When Ready Rabbit wakes up in the morning, he doesn’t feel like getting right out of bed. But his mother keeps on calling him so he gets up. Then before he starts to get ready to go, he has to build a spaceship. His mother calls for him to pick up his toys and get ready to go. So Ready decides to get dressed. But what should he wear? He has all sorts of costumes to try on and consider until he remembers that rabbits don’t wear clothes! Breakfast is ready but Ready finds it quite boring to sit and eat. He’d rather be doing a daring rescue with an ambulance. Brushing teeth takes some concentration and before you know it, there’s toothpaste everywhere. Will Ready ever be ready for school?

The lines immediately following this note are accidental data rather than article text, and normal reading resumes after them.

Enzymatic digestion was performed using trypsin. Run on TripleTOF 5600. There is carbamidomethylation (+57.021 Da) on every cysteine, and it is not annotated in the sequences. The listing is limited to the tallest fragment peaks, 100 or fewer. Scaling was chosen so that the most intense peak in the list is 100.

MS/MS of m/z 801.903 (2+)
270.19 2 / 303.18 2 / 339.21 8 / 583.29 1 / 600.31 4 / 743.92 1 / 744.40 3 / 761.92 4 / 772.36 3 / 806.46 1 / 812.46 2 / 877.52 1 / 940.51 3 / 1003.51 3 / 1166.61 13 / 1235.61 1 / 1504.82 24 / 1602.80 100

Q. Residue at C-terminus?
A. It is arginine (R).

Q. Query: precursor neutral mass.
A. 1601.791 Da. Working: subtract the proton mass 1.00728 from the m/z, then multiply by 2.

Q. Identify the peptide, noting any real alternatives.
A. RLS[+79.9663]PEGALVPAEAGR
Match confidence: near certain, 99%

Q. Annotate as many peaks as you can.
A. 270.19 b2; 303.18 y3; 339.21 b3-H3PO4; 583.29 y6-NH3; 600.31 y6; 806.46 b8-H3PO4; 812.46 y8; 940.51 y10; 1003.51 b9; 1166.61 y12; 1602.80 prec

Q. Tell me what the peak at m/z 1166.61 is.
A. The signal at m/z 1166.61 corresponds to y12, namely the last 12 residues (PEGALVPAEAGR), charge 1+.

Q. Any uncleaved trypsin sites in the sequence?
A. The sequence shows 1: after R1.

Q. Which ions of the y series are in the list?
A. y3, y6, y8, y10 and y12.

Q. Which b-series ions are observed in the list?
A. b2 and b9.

Maloney creates the ultimate distracted child in Ready Rabbit, a rabbit who can’t concentrate on anything except his imagination. The voice of the mother only appears in voice bubbles and she never appears on the page. So the book is fully centered on the protagonist and his vivid imagination. The book works hard to make sure that the tone of the mother is encouraging and not angry and that Ready is actually slowly making progress towards getting ready even as he plays around.
The illustrations make this book particularly special. Ready Rabbit and all of his things are objects with Ready being a knit bunny with a face that is a piece of fabric with changing expressions drawn on it. One might not think it would work, but the result is charming and has a very different vibe than many picture books.
Families trying to get ready in the morning will recognize their own wish to play just a little bit longer. Appropriate for ages 3-5.
Reviewed from copy received from Penguin.